Fahad Karim, Alan Ki Aankhen, 2022. Test output..png
Fahad Karim, Alan Ki Aankhen, 2022. Test output.
JD: Yes, it feels like there is something both ancient and futuristic happening simultaneously in your project. How would you like collectors to approach the series?
FK: I have always been drawn to details…painfully so! It has been a frustrating speedbump to me realizing the scale at which I want to produce my hand-drawn work. With generative art, implementation of textures and elements is similarly tedious, but the scaling problem is made easier. I hope that collectors spend a lot of time with each piece in this series, really getting lost in the details of the world in front of them. Take time to appreciate the architecture of the windows, the mood conveyed by the eyes, and the story of the moonlit city that, by chance, has been brought to life.
Fahad Karim, Alan Ki Aankhen, 2022. Test output. 2.png
Fahad Karim, Alan Ki Aankhen, 2022. Test output.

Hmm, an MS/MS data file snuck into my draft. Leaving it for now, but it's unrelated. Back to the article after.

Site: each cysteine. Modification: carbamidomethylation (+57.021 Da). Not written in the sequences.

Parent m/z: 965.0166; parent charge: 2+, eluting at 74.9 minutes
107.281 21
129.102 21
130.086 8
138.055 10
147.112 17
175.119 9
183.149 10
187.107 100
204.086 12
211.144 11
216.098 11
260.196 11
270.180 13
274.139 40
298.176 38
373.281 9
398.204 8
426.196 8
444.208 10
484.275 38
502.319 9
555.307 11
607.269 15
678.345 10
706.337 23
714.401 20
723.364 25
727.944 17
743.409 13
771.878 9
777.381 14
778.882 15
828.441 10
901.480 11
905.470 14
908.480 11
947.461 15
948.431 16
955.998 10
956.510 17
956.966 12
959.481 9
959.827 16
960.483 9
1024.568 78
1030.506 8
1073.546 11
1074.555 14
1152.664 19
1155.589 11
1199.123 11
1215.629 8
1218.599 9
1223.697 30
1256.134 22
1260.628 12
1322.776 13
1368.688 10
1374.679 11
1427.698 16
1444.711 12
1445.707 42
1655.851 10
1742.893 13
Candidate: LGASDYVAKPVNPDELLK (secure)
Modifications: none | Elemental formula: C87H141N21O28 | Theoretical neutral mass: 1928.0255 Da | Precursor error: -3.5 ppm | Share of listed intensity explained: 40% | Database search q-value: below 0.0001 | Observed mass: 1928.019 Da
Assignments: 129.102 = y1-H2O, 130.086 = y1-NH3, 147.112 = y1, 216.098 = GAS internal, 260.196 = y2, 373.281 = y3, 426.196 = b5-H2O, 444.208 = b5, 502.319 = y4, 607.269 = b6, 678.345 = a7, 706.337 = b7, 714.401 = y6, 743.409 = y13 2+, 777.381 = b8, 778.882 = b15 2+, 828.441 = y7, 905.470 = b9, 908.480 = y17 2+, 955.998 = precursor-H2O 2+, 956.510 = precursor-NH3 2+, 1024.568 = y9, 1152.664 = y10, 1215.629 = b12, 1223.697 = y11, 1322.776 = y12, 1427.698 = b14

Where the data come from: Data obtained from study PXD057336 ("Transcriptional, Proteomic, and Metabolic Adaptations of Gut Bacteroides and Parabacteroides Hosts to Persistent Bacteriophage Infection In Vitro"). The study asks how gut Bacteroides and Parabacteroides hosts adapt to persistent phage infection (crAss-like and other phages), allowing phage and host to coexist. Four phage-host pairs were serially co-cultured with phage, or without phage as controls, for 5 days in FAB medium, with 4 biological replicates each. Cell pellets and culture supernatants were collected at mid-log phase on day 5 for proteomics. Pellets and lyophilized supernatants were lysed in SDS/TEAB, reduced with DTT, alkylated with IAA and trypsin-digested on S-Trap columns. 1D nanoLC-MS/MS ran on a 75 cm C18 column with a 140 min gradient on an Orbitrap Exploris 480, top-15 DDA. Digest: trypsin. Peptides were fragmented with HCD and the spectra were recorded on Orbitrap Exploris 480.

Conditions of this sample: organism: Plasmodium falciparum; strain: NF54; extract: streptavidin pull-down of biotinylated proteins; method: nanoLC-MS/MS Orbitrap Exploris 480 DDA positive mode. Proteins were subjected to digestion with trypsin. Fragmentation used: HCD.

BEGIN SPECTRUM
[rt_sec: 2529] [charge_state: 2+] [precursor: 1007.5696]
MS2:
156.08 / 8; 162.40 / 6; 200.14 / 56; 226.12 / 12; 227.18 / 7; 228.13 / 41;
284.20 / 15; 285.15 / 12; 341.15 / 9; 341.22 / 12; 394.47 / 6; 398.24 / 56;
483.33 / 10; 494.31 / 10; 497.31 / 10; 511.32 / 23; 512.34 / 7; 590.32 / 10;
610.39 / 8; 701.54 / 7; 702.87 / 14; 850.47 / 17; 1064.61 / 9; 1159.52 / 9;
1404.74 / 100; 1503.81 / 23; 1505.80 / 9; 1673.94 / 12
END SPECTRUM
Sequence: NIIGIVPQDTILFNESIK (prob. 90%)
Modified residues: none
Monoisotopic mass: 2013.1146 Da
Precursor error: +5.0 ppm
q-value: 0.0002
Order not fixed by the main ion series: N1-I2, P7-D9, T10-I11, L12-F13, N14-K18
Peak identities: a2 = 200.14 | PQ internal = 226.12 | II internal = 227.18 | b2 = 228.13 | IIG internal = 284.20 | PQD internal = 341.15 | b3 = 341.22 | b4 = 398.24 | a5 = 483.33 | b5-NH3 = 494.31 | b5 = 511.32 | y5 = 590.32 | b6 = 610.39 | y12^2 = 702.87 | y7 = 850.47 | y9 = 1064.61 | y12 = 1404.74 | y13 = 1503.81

JD: Anything else you’d like to share to help people better understand your art?
FK: I would recommend checking out the Alan Ki Aankhen write-up on my website where I go into the process and approach that I followed. I’ve also included some hand-drawn vs. generative comparisons to tie back to the core concept of this project. Finally, this is a good opportunity to add that Alan Ki Aankhen, which is Hindi for “Alan’s Eyes,” is pronounced “alan key ahn-khay.”
JD: Great stuff, Fahad! And what’s the best way for people to follow your work?
FK: You can follow me on Twitter and Instagram as @fahadfalls. To get deeper into any of my projects, check out my website.